Scarce as the world is of some things, a coronavirus vaccine being primary, overabundant are the tortured and oftentimes just plain whiny reflections of the fibbers, bellyachers and dingbats otherwise known as memoirists.

Relegated to the literary sidelines, meanwhile, are those who are genuinely worthy of consigning their life’s story to pen and paper, not least Bob Nasby, the Twin Cities fisherman and fly-casting instructor.

Growing up tough in St. Paul, Bob drifted far afield as a youth, first by dabbling in spin fishing, then by getting hooked on the hard stuff, bobbers. In time he was caught red-handed with a flat of night crawlers and hit bottom when he was photographed, grinning, with a stringer of walleyes in each hand, a minnow bucket at his feet.

In recovery now, he casts only flies, and sometimes hookless ones at that.

“I feel bad about killing the walleyes,” he said. “But as kids we needed the fish to eat. Now I can’t stand eating fish.”

This was the other day, and Bob and I were passing the good time in a Twin Cities park, reveling in Bob’s latest fishing-related obsession: the collection, restoration and casting of centuries-old salmon rods, or what also are called spey rods.

Spey casting was developed in the British Isles because many salmon rivers there are wide and fast, with tree-lined banks, leaving no room for backcasts.

“It’s my pandemic hobby,” Bob said. “I have a computer now, and I find the rods on the internet in Scotland. When I do, I send money. Then a few weeks go by and the postman brings the rods to my door. Just like that. Reels, too. Big, brass fly reels. Some are 5 inches across. You could put bread and potato salad on them and have lunch.”

I called fiddlesticks on the computer ownership claim.

“I do have a computer,” Bob said. “First ever. But it’s a one-way street. No one can contact me. Don’t try contacting me.”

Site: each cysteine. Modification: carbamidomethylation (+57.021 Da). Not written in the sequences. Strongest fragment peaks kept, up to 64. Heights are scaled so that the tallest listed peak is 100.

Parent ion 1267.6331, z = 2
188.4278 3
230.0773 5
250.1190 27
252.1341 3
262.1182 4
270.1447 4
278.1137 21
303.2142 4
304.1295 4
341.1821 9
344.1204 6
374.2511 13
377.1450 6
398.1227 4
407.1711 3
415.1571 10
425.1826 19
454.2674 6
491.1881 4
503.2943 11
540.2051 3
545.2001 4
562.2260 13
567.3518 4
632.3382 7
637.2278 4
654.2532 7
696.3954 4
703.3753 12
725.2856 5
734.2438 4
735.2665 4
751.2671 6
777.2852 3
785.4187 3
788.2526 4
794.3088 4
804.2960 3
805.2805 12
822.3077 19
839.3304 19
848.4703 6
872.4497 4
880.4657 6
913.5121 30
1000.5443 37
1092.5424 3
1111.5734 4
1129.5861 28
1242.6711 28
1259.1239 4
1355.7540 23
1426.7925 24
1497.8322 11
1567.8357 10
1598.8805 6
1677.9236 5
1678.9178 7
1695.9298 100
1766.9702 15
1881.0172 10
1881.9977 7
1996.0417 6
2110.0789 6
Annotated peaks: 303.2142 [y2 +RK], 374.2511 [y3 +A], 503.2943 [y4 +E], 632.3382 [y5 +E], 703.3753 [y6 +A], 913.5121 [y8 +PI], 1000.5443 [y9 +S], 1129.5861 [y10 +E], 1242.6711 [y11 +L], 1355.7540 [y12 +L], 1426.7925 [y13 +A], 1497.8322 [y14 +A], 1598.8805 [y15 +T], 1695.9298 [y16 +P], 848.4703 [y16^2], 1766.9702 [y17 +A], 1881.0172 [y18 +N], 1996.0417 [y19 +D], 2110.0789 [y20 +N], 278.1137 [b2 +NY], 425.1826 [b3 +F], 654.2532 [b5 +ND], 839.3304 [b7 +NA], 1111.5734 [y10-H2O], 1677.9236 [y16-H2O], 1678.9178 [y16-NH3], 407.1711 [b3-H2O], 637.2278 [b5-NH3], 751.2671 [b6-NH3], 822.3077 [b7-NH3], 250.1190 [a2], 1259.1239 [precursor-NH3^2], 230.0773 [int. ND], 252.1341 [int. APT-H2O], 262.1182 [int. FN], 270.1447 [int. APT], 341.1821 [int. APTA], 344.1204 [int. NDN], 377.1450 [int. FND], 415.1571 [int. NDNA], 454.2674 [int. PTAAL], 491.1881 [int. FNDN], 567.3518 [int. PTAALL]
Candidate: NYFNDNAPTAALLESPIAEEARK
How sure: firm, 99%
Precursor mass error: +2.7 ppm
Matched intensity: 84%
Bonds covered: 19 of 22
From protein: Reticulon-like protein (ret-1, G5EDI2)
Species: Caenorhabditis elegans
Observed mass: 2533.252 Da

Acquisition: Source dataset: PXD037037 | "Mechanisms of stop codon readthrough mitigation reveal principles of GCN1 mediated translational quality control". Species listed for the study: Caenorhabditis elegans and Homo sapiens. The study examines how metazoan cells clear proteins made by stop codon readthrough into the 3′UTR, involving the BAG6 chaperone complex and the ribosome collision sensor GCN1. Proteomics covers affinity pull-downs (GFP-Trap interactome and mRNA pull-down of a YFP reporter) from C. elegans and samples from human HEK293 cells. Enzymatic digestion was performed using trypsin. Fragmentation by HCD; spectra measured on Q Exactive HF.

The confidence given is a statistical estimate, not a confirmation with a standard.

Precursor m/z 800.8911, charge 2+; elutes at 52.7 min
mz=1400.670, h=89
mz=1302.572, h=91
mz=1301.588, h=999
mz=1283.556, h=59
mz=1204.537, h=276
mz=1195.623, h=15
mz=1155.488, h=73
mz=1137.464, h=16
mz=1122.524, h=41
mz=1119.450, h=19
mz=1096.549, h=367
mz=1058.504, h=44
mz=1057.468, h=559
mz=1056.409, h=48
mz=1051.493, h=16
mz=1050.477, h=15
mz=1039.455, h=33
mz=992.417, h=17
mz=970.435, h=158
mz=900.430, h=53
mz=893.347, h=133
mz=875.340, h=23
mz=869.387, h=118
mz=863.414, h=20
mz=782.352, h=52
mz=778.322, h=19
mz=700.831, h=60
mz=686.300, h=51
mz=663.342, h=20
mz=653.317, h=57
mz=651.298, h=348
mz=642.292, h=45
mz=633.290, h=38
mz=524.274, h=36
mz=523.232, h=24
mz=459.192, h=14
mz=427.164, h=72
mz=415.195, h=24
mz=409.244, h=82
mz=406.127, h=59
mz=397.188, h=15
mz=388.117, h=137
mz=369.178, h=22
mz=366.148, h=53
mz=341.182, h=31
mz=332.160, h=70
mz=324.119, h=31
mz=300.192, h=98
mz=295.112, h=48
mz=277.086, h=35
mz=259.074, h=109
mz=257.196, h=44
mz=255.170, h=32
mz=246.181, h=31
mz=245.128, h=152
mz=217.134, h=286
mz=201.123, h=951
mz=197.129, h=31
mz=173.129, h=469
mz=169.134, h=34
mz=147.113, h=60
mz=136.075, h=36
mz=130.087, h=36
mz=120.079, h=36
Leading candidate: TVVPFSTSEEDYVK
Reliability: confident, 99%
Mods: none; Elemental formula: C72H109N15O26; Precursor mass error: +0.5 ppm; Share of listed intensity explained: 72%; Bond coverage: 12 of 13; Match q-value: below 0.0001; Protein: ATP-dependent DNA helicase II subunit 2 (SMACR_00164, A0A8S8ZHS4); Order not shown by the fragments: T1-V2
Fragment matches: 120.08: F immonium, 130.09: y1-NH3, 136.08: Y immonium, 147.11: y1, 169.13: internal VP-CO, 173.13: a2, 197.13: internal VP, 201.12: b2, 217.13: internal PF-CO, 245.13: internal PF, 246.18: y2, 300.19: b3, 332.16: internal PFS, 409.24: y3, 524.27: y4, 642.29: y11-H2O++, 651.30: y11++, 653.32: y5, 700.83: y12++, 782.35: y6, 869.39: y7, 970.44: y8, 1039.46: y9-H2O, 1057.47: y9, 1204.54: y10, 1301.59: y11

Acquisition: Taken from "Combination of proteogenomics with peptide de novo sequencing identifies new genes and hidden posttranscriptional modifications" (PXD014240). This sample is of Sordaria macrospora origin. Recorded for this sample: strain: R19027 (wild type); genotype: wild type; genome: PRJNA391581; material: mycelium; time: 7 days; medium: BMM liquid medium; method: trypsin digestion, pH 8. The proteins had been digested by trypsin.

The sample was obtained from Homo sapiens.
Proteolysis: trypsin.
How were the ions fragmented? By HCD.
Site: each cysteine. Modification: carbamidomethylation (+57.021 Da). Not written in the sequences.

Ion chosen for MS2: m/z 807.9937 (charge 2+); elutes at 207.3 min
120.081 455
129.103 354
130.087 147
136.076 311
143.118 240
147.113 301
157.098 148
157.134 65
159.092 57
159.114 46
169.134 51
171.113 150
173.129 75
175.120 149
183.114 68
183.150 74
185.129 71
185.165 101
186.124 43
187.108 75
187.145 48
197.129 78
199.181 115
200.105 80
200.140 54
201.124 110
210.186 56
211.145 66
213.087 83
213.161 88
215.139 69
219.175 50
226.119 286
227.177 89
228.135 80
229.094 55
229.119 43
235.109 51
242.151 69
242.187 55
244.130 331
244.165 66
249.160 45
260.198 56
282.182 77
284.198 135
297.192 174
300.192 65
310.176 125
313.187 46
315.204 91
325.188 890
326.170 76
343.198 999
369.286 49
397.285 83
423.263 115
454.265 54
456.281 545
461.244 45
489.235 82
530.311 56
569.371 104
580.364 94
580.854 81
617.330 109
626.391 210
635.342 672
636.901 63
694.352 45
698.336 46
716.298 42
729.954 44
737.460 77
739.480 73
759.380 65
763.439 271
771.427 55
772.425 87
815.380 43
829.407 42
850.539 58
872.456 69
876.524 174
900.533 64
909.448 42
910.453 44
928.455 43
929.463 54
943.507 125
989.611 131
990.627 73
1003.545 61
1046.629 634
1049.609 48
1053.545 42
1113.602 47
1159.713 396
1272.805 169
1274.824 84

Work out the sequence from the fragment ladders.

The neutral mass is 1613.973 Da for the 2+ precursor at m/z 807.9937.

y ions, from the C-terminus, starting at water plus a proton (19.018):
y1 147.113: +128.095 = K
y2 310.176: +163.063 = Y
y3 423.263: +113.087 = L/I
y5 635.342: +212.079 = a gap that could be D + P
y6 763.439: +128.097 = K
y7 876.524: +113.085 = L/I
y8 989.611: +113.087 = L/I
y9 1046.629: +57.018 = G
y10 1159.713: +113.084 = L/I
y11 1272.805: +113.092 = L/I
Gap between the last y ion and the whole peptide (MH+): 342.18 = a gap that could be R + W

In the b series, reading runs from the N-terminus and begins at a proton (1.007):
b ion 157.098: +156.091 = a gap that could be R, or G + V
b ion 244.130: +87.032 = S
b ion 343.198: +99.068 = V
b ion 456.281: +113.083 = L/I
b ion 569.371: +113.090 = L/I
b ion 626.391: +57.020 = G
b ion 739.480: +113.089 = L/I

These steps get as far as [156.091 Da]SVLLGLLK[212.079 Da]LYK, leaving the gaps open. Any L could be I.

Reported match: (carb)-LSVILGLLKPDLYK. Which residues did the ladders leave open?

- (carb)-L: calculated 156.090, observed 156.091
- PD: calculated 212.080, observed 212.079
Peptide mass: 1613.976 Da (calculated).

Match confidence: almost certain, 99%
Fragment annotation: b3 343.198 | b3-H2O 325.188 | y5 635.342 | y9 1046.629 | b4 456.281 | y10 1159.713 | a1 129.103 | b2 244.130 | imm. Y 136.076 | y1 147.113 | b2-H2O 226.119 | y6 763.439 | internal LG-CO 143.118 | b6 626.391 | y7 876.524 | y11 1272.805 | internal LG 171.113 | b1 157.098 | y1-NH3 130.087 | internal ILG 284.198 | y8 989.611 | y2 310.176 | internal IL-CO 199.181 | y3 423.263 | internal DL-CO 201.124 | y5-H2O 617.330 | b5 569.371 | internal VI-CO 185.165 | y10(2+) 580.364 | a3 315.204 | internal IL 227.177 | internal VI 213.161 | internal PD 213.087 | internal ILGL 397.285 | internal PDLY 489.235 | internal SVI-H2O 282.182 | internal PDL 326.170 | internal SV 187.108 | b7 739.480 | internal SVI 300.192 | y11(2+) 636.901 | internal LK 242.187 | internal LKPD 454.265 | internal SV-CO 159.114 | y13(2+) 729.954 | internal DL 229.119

As Bob spoke, he assembled a glistening 16-foot-long spey rod made of greenheart wood, which British rod-makers imported from South America beginning in the mid-1800s.

With durability similar to teak’s, and so dense it has been known to explode when sawn, greenheart was a favorite of shipbuilders as well as rod-makers, in the latter case because it tends to bend, not break.

“Working on these rods is part of my pandemic routine,” Bob said. “I don’t go anywhere outside the house, except to cast, and at all times I’m 100 percent surrounded by hand sanitizer. From 7 to 8 in the morning I watch ‘Andy Griffith’ reruns. Then I pour a cup of coffee, go downstairs, listen to Mozart and refinish the rods I get in the mail from Scotland.”

The rod Bob put together in the park was designed and probably built by Alexander Grant. Born in 1856 in the Scottish Highlands, Grant began his fishing career on the banks of the River Spey, a legendary waterway to which serious salmon fishers routinely genuflect.

A fly-fishing innovator, Grant in 1895 patented his “Vibrator” spey rod.

Made of multiple sections, the rod incorporated a unique lap joint system in which each rod section is planed to a point, allowing it to fit imperceptibly to the next section. The joints were held together by linseed-treated leather lace.

Grant’s goal was to construct rods that flexed uniformly throughout their length, allowing them to cast lines farther than other lines of his time. This was important because salmon had long since learned to avoid flies cast 40 yards from shore — the distance reached by most casters — by swimming 50 yards from shore.

“Then along came Grant,” Bob said. “In one casting contest, using a 21-foot Vibrator rod, he stripped 65 yards of line off his reel, lifted all of the line off the water, backcast once and cast it straight ahead without ‘shooting’ any of it. He beat the second-place caster by 9 yards. He also caught the salmon that were avoiding the other casters.”

A competitive fly caster himself, Bob soon peeled line from the lunch-plate-size reel attached to his 19th-century greenheart rod, then peeled more line from the reel and more still.

Just as effortlessly he roll cast about 70 feet of line onto the water,

“Let me try that,” I said.

Unable to match Bob’s aerobatics, in a few tries I nevertheless completed a handful of journeyman-like efforts. As most spey casts are, these were two-handed throws, differing in that respect from modern single-handed fly casting.

“Where are you going to fish with these rods?”

“The St. Croix for carp for sure,” Bob said. “And this fall, I’ll fish steelhead with them in the Wisconsin Brule. The Brule isn’t as wide as Scotland’s rivers. But it’s wide enough. And being able to cast from places where, because of trees on the stream banks, no other cast is possible except a long roll cast, I’ll be able to reach some good lies in the river.”

With that, Bob loaded his vintage rods into his pickup and drove away, noting as he did his truck has never been driven faster than 65 miles per hour.

“Not once in 11 years,” he said.

Get that in the memoir.